OK, time for the answer to today’s question. Kim Hampton guessed that the first Responsive Resolution was in 1968, and that it related to black empowerment. That’s a very good guess, though it doesn’t happen to be correct. In 1968 there were two resolutions that related to issues of black empowerment, but neither was of the recently popular, far more streamlined Responsive Resolution type. Rather, one was a Business Resolution and the other was a General Resolution.
In fact, the very first Responsive Resolution was passed at General Assembly in 1983; that is to say, it was not until twenty-two years after the creation of the UUA that this type of motion was exercised. It didn’t catch on very quickly: the next one wasn’t until 1996, then 2001. But starting in 2002 they suddenly began to spread like wildfire: there have been fourteen Responsive Resolutions issued in just the past six years, and more are expected at GA 2008. Thus while they were slower to get going, Responsive Resolutions have begun to outstrip Actions of Immediate Witness, and together they represent a dramatic sea change in the type of proclamations being issued by the GA today, compared to a generation ago.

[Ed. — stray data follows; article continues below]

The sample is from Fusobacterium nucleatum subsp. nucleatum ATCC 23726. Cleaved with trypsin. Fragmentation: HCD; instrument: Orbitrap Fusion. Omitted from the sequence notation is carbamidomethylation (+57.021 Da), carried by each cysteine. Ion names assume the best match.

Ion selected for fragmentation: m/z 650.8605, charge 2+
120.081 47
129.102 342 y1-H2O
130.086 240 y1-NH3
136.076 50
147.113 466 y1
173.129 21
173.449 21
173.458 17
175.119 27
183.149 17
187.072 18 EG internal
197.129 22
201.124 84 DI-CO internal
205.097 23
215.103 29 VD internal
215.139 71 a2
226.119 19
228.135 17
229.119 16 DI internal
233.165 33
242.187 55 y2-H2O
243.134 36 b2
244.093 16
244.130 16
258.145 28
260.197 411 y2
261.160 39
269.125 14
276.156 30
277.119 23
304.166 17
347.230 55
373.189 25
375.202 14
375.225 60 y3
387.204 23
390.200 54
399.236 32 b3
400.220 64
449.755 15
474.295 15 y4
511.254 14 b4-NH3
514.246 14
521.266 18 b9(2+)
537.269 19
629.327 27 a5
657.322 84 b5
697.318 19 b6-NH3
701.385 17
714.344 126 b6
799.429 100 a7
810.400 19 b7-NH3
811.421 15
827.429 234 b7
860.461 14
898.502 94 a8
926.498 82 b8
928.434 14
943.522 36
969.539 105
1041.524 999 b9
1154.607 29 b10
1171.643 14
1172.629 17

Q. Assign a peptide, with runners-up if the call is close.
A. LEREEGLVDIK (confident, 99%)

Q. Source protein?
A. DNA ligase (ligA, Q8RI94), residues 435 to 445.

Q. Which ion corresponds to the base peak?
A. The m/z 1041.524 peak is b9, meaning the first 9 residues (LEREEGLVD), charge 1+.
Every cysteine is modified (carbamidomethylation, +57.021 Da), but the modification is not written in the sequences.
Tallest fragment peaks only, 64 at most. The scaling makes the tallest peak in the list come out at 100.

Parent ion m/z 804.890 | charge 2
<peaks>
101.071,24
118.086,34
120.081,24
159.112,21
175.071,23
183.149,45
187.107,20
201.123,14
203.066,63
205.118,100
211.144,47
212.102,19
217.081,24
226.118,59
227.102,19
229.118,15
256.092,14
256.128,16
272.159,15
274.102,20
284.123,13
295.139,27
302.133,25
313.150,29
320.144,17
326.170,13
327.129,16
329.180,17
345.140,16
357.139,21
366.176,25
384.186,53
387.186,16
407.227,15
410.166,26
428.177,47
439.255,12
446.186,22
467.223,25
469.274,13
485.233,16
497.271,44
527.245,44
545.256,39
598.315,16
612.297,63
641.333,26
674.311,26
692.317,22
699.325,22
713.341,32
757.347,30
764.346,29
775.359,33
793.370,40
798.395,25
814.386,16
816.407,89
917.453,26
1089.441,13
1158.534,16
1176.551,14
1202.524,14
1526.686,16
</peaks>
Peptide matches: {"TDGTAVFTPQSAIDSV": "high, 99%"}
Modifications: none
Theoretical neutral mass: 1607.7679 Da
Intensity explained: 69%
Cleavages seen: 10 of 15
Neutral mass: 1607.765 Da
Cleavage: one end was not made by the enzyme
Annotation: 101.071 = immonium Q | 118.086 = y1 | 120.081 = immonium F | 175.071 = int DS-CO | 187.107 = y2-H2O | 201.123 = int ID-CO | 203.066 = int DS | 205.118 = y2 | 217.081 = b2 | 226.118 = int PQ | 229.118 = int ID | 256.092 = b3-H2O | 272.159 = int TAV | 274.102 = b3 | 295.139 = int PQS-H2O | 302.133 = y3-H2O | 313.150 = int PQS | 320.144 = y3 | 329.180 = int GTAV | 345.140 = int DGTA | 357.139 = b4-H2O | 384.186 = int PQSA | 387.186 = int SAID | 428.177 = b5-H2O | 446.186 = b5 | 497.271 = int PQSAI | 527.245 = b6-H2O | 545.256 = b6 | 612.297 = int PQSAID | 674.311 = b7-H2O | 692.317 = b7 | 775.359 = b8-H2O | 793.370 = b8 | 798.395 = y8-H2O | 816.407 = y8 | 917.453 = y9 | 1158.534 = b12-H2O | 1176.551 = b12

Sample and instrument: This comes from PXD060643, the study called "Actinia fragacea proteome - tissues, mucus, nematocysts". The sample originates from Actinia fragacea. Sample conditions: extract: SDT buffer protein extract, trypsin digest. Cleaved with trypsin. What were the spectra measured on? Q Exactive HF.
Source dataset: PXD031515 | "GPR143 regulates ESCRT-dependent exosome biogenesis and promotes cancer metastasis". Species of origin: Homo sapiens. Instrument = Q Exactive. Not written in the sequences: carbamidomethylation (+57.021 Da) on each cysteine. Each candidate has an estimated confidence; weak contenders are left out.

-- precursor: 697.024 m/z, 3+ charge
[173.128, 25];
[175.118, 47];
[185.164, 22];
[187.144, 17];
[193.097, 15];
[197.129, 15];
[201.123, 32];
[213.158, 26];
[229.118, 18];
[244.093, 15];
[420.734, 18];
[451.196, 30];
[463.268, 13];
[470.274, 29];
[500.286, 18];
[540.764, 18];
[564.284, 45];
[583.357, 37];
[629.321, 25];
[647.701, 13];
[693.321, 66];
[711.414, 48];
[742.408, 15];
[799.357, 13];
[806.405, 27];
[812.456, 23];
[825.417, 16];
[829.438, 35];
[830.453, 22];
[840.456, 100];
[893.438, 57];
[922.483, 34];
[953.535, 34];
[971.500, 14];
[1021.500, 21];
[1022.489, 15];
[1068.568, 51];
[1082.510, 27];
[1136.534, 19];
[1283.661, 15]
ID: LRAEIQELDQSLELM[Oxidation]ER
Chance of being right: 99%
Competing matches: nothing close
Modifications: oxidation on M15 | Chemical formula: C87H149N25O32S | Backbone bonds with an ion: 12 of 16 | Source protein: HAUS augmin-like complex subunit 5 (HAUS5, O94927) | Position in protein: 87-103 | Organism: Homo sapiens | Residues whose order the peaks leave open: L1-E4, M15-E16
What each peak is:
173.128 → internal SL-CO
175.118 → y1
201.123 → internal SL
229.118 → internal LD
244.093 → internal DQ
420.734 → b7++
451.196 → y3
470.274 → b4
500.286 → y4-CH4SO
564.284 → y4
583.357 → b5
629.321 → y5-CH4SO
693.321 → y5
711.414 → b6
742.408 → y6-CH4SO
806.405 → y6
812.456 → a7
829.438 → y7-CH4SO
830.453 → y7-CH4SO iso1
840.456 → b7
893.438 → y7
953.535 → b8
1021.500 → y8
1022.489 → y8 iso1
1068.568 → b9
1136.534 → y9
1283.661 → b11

That first Responsive Resolution back in 1983 was about “A Call to the Nation,” which involved social justice issues on the twentieth anniversary of the March on Washington, when Dr. Martin Luther King Jr. delivered his famous “I Have a Dream” speech. Newer resolutions also sometimes deal with national political issues but they also have a noticeable tendency to refer to UUA-specific matters, perhaps in part because they are only allowed in response to official denominational reports.